A leaked intelligence memo suggests Trump’s lies could incite more violence
Not long after President Trump earned the crowning distinction of becoming the first U.S. president to get impeached twice, he released a video in which he went further than ever in calling for an end to post-election violence. But here’s what Trump did not say:
First, that Joe Biden is the legitimate winner of the 2020 election. Second, that Trump’s own big lie to the contrary was the singular cause of the deadly mob assault on the Capitol — and is perhaps the fundamental reason we face the threat of more right-wing insurgent violence to come.
A new federal intelligence bulletin that I’ve obtained underscores the stakes of this omission: It flatly warns that the lie that the 2020 election was fraudulent could be a key inspiration of domestic extremist violence going forward.
The Jan. 13 memo doesn’t cite Trump or his role in spreading this lie, but, of course, Trump has relentlessly promulgated it for months.
Biden unveiling $1.9 trillion economic and health care relief package
Proposal is aimed at addressing the nation’s immediate needs; larger recovery package to follow
Poised to inherit a health-care disaster and a deteriorating economy, President-elect Joe Biden is laying out a $1.9 trillion emergency relief plan Thursday night that will serve as an early test of his ability to steer the nation out of the pandemic disasters and make good on his promises to unite a divided Congress.
The wide-ranging package is designed to take aim at the twin crises Biden will confront upon taking office Jan. 20, with a series of provisions delivering direct aid to American families, businesses, and communities, and a major focus on coronavirus testing and vaccine production and delivery as the pandemic surge continues.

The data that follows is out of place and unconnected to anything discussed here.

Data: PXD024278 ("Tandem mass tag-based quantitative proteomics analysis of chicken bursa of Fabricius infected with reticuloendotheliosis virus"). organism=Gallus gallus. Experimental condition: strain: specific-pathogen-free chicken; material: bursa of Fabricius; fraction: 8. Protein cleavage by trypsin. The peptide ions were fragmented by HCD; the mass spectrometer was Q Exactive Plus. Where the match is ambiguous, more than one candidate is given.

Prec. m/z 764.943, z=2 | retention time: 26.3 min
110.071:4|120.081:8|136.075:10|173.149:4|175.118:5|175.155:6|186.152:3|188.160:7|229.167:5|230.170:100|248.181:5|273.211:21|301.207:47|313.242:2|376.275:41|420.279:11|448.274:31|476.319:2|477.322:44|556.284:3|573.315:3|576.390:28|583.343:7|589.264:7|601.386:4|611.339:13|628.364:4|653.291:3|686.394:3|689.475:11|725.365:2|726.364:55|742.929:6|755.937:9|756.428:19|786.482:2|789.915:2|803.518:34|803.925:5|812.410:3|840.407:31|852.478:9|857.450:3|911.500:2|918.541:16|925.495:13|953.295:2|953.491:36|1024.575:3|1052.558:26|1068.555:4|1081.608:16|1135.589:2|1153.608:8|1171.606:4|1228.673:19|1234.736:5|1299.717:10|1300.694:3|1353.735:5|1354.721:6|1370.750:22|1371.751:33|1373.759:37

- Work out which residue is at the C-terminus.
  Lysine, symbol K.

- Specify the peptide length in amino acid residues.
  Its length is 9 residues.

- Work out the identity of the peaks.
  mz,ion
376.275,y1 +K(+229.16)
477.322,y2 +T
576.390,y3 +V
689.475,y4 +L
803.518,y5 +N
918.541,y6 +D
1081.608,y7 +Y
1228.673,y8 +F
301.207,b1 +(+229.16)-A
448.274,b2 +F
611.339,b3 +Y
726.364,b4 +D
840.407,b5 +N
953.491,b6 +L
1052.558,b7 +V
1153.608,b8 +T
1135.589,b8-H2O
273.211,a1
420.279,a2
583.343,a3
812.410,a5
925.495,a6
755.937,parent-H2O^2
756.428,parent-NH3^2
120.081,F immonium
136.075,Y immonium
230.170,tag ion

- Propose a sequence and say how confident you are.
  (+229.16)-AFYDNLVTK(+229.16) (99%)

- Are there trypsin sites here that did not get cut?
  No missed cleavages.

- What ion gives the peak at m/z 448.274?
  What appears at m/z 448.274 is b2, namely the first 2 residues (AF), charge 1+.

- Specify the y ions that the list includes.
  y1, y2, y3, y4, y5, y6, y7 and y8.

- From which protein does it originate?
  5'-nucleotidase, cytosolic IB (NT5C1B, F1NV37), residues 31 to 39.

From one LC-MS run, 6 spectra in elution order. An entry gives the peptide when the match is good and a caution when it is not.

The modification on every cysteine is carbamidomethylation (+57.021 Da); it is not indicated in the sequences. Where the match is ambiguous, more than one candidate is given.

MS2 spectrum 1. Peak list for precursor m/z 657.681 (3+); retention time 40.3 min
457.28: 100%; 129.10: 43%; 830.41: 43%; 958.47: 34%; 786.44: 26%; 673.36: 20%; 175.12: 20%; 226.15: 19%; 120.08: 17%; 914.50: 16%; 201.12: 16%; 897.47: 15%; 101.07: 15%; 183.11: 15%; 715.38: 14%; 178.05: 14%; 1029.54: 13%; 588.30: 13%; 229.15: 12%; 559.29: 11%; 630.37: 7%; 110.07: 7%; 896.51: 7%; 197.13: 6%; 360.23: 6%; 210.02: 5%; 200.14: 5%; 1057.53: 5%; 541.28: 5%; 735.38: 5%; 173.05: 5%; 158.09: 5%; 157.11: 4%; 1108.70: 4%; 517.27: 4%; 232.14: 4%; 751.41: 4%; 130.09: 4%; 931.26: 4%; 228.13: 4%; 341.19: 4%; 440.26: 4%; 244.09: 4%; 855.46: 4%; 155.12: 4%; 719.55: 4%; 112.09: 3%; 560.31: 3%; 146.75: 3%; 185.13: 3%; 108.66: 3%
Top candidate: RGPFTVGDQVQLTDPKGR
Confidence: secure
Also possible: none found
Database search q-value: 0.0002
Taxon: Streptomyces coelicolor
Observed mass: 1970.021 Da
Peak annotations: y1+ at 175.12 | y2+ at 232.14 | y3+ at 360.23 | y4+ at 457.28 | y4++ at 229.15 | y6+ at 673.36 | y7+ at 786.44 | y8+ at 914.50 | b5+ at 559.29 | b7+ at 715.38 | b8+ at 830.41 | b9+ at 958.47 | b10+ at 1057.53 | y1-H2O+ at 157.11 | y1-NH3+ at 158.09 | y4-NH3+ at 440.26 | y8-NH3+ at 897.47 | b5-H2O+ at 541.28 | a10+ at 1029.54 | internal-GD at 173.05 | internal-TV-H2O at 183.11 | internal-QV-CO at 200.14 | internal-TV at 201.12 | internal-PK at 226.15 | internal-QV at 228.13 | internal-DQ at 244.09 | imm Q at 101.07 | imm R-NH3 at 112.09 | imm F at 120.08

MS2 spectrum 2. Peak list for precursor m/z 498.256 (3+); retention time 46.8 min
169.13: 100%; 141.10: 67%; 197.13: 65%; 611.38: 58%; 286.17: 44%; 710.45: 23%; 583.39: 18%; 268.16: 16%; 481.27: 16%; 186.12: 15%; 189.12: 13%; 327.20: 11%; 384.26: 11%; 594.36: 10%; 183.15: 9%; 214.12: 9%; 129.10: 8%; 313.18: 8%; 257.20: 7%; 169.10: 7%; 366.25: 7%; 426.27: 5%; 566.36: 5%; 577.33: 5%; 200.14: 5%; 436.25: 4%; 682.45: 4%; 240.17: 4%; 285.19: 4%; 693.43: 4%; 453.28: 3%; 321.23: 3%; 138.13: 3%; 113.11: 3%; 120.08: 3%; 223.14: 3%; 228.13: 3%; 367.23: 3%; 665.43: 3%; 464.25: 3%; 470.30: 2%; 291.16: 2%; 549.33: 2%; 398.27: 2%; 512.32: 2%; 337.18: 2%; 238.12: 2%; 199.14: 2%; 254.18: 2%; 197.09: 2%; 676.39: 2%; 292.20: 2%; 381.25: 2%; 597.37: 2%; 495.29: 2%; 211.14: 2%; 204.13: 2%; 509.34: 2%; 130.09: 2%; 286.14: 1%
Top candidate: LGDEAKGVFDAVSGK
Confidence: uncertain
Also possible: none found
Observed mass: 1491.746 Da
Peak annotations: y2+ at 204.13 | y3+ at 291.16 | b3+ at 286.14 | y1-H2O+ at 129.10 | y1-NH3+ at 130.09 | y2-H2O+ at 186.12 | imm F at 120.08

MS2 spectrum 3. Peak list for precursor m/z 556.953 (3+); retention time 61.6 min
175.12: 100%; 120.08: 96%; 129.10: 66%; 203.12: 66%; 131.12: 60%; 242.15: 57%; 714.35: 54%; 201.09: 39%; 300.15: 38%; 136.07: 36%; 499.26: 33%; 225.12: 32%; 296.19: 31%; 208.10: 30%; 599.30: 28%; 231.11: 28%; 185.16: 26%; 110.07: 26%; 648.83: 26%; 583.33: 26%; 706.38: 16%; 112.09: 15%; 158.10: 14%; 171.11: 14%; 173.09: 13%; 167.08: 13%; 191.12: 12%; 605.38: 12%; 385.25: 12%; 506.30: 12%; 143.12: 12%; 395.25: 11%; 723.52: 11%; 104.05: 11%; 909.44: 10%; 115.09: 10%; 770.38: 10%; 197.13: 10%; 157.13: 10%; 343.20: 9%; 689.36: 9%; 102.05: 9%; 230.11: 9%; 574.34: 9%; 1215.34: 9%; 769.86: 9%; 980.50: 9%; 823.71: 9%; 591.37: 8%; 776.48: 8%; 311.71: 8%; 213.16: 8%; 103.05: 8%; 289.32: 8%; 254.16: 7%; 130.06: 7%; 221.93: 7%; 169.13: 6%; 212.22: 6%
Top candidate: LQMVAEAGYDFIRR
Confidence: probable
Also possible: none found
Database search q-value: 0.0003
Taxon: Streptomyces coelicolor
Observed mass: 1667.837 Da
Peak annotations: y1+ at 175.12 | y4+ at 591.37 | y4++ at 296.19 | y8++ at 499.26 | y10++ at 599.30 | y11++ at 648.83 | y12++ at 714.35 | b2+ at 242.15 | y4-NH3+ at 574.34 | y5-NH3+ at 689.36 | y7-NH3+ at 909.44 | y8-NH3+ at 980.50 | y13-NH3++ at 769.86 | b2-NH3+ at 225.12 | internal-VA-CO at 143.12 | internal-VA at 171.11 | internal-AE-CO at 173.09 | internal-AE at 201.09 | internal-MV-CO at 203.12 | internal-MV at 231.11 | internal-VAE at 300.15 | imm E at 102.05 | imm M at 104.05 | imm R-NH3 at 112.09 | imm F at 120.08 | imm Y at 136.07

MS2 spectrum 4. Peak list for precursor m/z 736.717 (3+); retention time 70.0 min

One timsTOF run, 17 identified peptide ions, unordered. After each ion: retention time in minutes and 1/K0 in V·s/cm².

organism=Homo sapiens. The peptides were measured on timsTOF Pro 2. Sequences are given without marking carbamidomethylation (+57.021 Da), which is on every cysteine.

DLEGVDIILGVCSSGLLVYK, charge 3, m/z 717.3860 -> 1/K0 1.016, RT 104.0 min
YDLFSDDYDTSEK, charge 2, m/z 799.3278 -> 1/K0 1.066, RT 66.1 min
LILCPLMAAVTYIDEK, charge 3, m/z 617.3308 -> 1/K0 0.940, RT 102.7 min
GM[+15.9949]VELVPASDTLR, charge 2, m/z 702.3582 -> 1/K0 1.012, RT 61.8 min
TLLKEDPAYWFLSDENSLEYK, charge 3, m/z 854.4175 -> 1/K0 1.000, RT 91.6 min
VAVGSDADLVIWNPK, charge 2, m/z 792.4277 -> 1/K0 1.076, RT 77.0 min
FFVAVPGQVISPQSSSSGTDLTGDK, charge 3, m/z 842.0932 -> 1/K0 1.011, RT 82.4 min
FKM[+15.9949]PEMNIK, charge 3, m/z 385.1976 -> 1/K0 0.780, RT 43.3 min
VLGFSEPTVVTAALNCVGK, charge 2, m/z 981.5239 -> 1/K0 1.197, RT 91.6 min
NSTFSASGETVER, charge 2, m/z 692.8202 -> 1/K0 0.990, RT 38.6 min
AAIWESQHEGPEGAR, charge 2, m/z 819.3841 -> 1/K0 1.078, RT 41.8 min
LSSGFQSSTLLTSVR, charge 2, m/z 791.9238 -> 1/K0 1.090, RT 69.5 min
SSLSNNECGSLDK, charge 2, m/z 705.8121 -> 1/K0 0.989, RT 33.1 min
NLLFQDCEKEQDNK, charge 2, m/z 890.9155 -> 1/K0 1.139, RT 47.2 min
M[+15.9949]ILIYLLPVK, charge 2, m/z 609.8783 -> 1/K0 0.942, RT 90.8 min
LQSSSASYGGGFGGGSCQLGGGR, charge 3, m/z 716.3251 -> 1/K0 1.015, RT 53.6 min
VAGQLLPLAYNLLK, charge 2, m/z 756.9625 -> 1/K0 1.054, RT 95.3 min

Make. Them. Testify.
Call the Trump officials who resigned in protest to testify at the impeachment trial.
The people closest to Donald Trump knew the risks.
For years, Trump and his most ardent supporters threatened their opponents with violence, insurrection, secession, and even civil war.
Some of his closest aides and establishment enablers gambled that such outcomes might be avoided, that they might escape the Trump administration with their reputations and career prospects enhanced. Or at least intact.
“There’s safety in numbers,” they may have told themselves. “I made the best of a bad situation and advanced causes I believe in.” “My hands are cleaner than others. I wasn’t part of the corruption, the child separation policies, the plot against democracy.”
But this was delusional because this was never a gamble. It was a Faustian bargain. And now some of them are trying to get out of it.
Election deniers in state Senate stripped of chairmanships
It’s payback time. The Republican rift in the state Senate came to a head Tuesday when Lt. Gov. Geoff Duncan demoted three Republican senators who have backed attempts to overturn the presidential vote in Georgia over baseless allegations of irregularities.
When the bloodletting was over, state Sens. Brandon Beach of Alpharetta, Matt Brass of Newnan and Burt Jones of Jackson were sapped of their political influence on the second day of the winter session.
As our AJC colleague Maya T. Prabhu reports, Duncan stripped Beach of his chairmanship of the Transportation Committee, while Jones will no longer lead the Insurance and Labor Committee. Neither will serve as even a rank-and-file member on the two panels they once led.
Isaac Chotiner/New Yorker:
Learning from the Failure of Reconstruction
To better understand the lessons of Reconstruction for our times, I recently spoke by phone with Eric Foner, an emeritus professor of history at Columbia, and one of the country’s leading experts on Reconstruction. During the conversation, which has been edited for length and clarity, we also discussed the use of Confederate imagery by those who stormed the Capitol, balancing unity and punishment in the wake of terror, and the historical significance of the two Georgia Senate runoffs.